What Every Restaurant-Owner Should Know About Deep Fryers
Everyone loves a deep-fried treat! Frying is one of the oldest of all cooking methods, one which will undoubtedly continue to be popular for a very long time to come. No matter what foods you serve, some can - and should - be deep-fried. Plus, making fried foods is exceptionally easy.
However, what's not quite as easy is the process of selecting the best fryer for your restaurant or commercial food service. There are many types of fryers out there, which each have their benefits and drawbacks. Maintenance, in particular, is an issue you will want to think about carefully if you want to see a good return on your investment.
So, in this guide, we'll run down everything you need to know about choosing between commercial deep fryers. We'll look at the basic types available, the differences between potential fuel sources, optional accessories, and of course, what care and maintenance to expect.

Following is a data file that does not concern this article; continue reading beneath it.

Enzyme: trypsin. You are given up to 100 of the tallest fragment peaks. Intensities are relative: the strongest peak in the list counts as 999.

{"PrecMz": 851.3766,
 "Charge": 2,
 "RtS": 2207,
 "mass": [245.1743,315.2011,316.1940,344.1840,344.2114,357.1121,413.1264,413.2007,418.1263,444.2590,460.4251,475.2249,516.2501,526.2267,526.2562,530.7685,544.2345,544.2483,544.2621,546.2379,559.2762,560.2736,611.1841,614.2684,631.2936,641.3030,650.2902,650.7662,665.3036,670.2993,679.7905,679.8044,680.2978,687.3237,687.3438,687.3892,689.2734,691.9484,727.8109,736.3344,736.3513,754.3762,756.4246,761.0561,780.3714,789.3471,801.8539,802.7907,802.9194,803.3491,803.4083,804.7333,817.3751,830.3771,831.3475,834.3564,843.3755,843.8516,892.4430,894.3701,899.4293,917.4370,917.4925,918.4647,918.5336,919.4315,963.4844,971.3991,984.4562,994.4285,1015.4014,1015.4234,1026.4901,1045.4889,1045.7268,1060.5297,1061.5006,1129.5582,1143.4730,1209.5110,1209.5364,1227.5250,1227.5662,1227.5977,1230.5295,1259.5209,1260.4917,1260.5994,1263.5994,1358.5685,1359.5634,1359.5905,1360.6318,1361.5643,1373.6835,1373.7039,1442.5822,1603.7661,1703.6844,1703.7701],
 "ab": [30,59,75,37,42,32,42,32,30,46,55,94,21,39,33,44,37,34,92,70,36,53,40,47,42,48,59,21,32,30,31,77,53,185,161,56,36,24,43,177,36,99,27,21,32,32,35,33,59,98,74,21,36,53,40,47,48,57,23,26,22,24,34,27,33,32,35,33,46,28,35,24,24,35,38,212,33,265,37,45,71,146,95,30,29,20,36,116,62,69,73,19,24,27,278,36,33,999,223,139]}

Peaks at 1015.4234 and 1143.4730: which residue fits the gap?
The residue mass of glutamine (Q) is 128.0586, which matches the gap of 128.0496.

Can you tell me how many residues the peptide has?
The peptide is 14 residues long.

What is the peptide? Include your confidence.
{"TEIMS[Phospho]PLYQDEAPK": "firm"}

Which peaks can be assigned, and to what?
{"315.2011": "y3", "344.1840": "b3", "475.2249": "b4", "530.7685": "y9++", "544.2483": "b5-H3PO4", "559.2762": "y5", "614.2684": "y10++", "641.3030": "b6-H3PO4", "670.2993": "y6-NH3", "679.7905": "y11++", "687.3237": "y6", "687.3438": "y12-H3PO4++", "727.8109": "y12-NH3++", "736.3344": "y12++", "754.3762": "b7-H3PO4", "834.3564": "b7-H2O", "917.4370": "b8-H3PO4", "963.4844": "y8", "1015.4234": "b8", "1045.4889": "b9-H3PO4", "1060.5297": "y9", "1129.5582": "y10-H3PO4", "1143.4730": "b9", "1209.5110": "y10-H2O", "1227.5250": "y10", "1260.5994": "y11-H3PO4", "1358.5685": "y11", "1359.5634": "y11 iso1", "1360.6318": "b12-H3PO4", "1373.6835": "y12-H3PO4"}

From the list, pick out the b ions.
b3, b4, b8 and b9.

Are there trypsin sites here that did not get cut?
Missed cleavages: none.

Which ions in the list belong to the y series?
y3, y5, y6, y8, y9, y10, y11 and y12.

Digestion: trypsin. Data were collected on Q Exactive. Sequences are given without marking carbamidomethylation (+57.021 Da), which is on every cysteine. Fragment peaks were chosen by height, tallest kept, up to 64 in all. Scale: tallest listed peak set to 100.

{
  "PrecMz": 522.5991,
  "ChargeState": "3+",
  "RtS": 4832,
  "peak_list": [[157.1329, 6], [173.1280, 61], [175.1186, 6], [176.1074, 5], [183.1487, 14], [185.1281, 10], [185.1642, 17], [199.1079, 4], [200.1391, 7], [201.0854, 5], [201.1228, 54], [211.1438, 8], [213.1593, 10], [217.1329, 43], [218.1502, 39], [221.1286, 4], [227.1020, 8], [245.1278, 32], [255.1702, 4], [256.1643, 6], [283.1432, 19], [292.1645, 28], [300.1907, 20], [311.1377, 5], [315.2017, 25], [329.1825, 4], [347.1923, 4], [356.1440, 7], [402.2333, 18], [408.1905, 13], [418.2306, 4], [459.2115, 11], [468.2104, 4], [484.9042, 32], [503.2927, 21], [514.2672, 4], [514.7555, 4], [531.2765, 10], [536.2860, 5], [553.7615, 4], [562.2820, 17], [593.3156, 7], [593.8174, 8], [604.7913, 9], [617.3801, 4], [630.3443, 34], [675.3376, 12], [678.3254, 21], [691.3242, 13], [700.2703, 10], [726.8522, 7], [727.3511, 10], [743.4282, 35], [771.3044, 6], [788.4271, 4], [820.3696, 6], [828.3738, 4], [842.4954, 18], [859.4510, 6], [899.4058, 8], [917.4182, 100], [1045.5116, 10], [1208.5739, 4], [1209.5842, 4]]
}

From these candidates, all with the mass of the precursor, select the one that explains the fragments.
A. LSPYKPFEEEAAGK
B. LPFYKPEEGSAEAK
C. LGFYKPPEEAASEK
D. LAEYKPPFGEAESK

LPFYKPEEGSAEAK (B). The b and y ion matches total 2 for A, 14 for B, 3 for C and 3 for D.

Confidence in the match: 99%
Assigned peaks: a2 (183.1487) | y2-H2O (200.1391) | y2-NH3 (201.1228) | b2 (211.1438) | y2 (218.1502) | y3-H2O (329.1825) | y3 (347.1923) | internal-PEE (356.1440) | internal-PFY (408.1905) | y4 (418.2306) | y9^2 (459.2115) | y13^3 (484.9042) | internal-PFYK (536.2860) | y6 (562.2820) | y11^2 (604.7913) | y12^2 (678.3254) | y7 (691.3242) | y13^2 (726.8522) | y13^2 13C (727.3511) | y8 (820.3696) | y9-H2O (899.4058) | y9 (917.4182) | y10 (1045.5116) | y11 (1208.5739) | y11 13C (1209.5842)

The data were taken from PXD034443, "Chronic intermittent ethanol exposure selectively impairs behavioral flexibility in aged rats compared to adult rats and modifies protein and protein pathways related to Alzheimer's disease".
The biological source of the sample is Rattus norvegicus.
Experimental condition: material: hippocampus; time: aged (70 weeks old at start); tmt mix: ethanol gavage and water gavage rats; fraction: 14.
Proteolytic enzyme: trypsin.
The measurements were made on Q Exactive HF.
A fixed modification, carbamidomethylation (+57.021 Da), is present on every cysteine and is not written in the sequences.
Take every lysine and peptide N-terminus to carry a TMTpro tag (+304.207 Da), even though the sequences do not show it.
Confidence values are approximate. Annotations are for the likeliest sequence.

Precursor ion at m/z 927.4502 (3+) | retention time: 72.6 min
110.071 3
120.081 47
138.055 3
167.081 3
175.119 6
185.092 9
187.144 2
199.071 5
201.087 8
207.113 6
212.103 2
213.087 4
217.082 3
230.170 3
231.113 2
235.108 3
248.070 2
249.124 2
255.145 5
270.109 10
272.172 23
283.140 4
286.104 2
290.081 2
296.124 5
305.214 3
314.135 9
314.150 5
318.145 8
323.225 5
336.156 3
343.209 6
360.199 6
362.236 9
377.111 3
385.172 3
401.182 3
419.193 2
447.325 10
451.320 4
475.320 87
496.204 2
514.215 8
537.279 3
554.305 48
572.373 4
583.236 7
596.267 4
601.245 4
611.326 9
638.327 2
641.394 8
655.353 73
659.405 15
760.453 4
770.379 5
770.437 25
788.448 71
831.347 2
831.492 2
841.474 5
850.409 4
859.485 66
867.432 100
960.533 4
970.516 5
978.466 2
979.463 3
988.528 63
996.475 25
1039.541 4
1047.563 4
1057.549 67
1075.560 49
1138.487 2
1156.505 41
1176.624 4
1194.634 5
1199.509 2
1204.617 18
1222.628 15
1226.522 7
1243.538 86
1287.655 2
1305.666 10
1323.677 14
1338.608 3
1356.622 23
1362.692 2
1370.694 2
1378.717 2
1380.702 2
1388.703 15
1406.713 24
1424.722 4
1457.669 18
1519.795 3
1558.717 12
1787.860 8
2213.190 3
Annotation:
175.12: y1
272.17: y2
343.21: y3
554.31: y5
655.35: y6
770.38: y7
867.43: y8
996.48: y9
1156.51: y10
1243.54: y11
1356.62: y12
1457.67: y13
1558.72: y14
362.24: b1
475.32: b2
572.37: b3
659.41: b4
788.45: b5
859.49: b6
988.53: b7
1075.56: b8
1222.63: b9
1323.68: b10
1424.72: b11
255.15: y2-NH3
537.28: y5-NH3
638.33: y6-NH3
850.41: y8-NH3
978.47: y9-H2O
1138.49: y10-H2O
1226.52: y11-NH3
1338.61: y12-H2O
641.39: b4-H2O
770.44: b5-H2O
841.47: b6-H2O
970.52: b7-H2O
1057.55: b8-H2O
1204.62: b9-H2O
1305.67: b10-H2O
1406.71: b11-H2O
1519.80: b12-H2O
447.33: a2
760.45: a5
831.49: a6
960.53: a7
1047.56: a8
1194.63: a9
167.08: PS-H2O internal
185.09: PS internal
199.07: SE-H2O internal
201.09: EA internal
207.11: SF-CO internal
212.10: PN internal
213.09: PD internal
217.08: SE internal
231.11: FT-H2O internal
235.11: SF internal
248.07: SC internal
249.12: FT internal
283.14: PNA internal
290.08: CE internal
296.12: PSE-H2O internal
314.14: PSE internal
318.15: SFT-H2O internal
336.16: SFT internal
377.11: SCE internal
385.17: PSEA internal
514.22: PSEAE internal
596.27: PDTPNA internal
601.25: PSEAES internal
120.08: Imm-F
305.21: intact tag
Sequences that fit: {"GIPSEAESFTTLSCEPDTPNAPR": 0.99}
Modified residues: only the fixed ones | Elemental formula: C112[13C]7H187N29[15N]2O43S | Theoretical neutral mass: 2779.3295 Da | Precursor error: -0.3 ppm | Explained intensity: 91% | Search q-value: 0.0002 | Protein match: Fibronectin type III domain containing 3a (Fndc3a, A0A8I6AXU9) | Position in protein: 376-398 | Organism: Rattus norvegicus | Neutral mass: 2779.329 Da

I. What types of deep fryers are available?
For such a seemingly simple concept - dunking foods in boiling oil - there is a huge range of fryers on the market. Suffice to say, there's a fryer for businesses of any size and type, from fairground stands to five-star restaurants.
When it comes to functionality and form, however, there are only two major types: countertop fryers, and free-standing floor fryers.
Countertop Fryers are the choice if your space is limited or if frying will only be a small part of your overall business. They can be extremely space-efficient, as small as only a single dunking tray. These are also the most inexpensive fryers, available for as little as a couple of hundred dollars. The small size, portability, and low cost also make them excellent for any mobile applications, such as food trucks or fairground stalls.